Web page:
you continue to amaze me…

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  4. Such a beautiful post. So straight forward and deeply moving. The ending about self-reflection is profound and resonant. To truly know one’s self. A challenging journey, but an imperative for the soul to grow I think. Splendid writing – eloquent, concise, lyrical. One of my favorites!!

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  5. Tell you what … if you look through any good book of travel photography, you’ll always find at least one picture of a front door.

    There’s at least one in my blog, too; not just a ‘picture of a door’ but questions:

    What’s behind it?
    Who lives there?
    What do they do?
    Did they install it themselves, or ‘inherit’ it?

    (The last one’s a particularly good question … I’ve been trying to get rid of my front door for twelve years now … it looks like it may finally happen soon!)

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  6. My front door has the outline of a sugar cane machete. Inside the outline I have written” Be Berry Berry careful, dere’s wabbits about” Elmer Fudd. It’s just a reminder to prospective interlopers…To be careful…A wonderful post Selma.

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  7. What a great post, and very Γ  propos of today for me… now I feel silly for the post I was about the write. πŸ™‚

    Amazing. As always.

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  8. This was superb Selma!

    I loved reading through some of the stages of your journey to date, with the doors as visual reminders to experiences along the way. The last door and comments,words to ponder for all of us.

    A very dramatic and touching post. Bravo Selma!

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  9. Hi Selma,
    Beautiful.
    I think that Anthony is right here again. You are ‘guilty’ of linear thinking, “where it all began and where it will all end”, open the door darling, life is ‘cyclic’, “I am home and passing through at the same time”, you got that one right!!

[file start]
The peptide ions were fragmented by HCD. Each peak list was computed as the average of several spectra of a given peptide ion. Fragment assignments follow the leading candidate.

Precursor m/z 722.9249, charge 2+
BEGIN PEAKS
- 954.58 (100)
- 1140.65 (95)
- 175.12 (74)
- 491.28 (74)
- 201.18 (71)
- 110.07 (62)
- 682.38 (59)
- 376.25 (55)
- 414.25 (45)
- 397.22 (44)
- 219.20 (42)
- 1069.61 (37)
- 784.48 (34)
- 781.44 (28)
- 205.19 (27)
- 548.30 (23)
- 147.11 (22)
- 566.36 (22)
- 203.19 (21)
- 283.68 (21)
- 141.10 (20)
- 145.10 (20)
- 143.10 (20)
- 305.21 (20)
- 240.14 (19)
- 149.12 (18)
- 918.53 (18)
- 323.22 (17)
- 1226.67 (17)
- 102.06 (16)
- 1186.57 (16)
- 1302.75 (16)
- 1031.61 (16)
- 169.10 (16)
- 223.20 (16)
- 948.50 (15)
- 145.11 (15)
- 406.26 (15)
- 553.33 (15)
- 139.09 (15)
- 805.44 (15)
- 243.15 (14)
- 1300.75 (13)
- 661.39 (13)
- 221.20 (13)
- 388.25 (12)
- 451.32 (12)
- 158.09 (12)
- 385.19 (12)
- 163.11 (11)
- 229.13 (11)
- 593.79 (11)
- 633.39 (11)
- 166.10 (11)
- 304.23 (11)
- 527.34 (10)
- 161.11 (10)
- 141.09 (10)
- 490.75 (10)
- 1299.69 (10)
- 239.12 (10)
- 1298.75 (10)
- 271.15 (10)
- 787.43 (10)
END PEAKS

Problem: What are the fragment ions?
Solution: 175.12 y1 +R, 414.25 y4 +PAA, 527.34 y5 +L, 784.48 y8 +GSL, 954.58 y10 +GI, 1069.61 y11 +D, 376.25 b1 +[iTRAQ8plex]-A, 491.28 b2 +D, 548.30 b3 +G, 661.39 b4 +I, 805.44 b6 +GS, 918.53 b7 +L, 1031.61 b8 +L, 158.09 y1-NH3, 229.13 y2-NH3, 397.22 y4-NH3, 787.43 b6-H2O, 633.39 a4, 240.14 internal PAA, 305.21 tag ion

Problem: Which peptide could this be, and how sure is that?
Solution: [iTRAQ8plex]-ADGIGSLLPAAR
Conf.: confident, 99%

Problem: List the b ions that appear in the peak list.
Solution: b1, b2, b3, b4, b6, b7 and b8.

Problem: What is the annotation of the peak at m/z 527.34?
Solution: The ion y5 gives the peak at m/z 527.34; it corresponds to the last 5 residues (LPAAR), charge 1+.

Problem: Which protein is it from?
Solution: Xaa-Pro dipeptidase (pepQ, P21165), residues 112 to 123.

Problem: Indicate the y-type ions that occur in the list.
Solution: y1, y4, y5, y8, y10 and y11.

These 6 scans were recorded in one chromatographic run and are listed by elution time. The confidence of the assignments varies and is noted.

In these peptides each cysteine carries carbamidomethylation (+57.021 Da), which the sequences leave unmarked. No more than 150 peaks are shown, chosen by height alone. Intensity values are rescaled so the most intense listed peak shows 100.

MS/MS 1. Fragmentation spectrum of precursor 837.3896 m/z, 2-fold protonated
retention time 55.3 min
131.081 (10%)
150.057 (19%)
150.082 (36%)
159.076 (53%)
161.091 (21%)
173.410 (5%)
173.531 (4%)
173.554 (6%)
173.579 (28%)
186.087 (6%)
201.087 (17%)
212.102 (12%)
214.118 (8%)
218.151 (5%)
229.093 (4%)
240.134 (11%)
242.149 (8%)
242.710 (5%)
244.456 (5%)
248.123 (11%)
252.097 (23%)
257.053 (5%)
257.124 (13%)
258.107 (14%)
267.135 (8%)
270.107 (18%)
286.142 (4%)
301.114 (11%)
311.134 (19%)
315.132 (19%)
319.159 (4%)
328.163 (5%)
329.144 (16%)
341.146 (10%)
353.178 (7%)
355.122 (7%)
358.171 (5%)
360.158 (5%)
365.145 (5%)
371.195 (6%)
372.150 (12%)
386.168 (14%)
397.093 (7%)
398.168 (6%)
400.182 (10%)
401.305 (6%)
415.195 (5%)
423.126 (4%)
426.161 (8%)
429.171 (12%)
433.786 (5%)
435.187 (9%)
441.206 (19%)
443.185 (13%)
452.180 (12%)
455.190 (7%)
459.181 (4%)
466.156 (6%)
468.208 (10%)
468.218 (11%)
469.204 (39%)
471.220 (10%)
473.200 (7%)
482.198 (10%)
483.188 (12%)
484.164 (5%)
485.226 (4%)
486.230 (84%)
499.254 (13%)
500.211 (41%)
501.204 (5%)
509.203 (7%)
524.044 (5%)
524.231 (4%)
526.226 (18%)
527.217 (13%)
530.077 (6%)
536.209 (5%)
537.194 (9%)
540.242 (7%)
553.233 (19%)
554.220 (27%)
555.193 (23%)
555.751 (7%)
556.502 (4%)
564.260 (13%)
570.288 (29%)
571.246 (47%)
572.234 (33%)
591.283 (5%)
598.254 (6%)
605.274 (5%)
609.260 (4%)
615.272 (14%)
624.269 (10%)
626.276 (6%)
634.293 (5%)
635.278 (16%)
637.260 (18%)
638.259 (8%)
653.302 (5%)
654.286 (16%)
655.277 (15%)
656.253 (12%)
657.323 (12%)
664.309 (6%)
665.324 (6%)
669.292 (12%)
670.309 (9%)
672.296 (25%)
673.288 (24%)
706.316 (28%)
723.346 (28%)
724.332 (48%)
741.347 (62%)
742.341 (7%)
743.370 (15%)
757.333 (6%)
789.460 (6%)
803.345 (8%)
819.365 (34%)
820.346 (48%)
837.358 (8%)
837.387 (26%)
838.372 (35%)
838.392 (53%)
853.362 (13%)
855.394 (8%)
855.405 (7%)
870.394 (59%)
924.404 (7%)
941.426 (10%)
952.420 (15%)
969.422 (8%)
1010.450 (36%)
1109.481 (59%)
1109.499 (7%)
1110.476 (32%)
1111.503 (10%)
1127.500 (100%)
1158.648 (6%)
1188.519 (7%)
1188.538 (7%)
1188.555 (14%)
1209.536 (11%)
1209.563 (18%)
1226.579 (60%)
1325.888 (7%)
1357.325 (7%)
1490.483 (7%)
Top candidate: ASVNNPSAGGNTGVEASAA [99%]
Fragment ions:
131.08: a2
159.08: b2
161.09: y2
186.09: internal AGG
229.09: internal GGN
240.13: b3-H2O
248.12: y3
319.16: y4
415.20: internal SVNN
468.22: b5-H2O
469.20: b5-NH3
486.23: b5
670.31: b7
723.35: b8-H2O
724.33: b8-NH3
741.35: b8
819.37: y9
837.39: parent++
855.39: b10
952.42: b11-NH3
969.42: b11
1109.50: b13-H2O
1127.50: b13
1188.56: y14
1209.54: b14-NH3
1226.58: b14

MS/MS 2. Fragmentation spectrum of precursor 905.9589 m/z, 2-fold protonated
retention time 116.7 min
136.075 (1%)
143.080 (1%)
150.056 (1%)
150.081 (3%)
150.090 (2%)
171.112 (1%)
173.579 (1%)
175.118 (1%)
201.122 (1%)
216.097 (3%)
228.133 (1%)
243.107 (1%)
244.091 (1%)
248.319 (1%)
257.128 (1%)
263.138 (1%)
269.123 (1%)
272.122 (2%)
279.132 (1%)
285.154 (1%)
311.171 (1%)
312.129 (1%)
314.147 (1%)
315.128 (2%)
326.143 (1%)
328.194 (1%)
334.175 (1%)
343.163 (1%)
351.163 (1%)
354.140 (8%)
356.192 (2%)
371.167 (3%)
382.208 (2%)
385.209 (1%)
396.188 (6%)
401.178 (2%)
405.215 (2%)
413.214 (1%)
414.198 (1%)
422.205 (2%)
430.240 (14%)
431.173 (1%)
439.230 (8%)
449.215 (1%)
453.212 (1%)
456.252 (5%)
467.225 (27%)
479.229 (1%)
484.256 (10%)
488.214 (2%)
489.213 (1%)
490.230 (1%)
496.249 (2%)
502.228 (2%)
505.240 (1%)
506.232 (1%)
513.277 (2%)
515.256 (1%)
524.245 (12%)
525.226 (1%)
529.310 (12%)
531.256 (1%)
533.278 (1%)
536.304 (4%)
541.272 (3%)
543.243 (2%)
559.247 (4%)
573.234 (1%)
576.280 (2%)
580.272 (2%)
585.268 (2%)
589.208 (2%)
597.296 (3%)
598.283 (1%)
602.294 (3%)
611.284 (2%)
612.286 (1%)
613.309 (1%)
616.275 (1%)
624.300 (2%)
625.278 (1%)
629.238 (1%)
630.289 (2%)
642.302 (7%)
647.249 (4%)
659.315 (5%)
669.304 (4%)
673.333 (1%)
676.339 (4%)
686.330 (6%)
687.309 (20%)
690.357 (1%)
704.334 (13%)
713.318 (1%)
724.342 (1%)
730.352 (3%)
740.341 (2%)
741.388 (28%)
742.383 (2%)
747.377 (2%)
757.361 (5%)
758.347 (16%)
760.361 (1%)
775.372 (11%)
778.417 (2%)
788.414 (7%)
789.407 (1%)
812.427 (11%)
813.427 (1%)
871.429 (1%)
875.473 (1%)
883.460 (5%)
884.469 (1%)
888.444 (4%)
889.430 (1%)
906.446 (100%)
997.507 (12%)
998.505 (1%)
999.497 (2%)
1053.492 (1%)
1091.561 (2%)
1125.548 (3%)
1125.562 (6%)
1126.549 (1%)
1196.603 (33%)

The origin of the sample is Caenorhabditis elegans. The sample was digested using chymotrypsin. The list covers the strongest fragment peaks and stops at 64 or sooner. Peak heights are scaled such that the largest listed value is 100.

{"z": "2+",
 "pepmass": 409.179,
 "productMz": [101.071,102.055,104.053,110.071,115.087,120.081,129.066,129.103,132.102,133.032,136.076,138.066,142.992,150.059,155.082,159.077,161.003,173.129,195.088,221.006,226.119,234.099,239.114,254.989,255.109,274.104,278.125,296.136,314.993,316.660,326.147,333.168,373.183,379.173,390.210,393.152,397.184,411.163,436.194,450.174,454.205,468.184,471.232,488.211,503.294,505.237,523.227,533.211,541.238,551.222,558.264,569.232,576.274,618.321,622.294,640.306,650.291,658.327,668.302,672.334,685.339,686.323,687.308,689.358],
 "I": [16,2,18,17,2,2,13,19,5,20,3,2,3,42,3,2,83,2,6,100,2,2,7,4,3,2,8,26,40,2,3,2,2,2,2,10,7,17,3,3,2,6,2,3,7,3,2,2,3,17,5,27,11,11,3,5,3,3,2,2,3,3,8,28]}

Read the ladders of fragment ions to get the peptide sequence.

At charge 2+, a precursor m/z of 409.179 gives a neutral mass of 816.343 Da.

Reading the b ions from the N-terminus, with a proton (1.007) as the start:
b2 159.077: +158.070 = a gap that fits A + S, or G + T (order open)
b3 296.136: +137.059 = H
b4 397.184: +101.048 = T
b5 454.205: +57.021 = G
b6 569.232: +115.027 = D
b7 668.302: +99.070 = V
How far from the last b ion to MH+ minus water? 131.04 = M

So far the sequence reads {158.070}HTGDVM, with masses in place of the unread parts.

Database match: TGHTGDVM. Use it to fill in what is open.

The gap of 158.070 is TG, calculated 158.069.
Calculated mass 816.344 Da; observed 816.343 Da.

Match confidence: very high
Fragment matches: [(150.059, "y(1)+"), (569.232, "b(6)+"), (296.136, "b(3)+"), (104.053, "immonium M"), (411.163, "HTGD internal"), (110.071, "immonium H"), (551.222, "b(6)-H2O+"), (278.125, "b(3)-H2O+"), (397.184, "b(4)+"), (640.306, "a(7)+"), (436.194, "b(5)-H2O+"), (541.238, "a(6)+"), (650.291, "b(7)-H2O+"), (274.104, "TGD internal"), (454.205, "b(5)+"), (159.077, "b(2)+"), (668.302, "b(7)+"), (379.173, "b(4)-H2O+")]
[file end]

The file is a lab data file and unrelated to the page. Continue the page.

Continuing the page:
I agree with Geraldine, Bravo Selma!!

    Have you thought about what your ‘initials’ mean? ‘SIC’, precisely, or ‘just so’, you’ve got the ‘prescription’ just right.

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  10. THAT is a SUPER idea. I never would have thought photographing my front doors… I do take pictures of all our houses though. Still, how many times do we go home and never see anything but the front door?

    Moments of reflection are good, but don’t get stuck there. Keep moving forward or you’ll drown in them. πŸ™‚

    I’m celebrating on my blog today – the adoption went through! Woo-hoo!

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  11. This is wonderful, and a little sad. I’ve not had many front doors in my life, but I do wish I’d taking pictures of them anyway. I’ve learned a lot behind each and every one.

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  12. Oh I meant to post this but clicked to soon. I have kept a box of treasures since a child. I still have the one from my teens and add to it. (((Selma))) hugs to you. How achingly poignant about those shards of glass. I wish I could invite you over for a chat and hear more. Such an intriguing and heartfelt post.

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  13. I envy you Selma, you have a front door that you swing wide open for the rest of us to walk through and to visit with you a while. A door that I seek out as often as I can. Thank you for using your wonderful words to lure me in to the world beyond your front door.

    πŸ™‚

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  14. I have only known you since your last front door.
    For me this door symbolises peace, laughter and feeling safe. When i know that I’m coming to that door, even if only briefly to stop, it makes me happy.
    I think I may start a personal project as beautiful as this one, of my friends front doors, shut, before they open.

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  15. I’ve never even thought of photographing my front door, but then again, there’s a popular poster of photographs of front doors in my old neighborhood that really is a revelation. I never knew how interesting they can be before I saw that one.

    In response to your desire to finally know yourself I have to say that I think self-knowledge is something that we accumulate throughout our lives. I don’t believe there’s any end to aquiring it. I imagine I’ll still be figuring out new things about myself at age 80, if I live that long. Then again, those might just be things that I’ll have forgetten and then rediscovered.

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  16. Hey Selma

    Just wanted to check in. I have an uneasy feeling that all is not well. I hope my radar is off course and that you are off having a ball somewhere. Take care Aussie mate.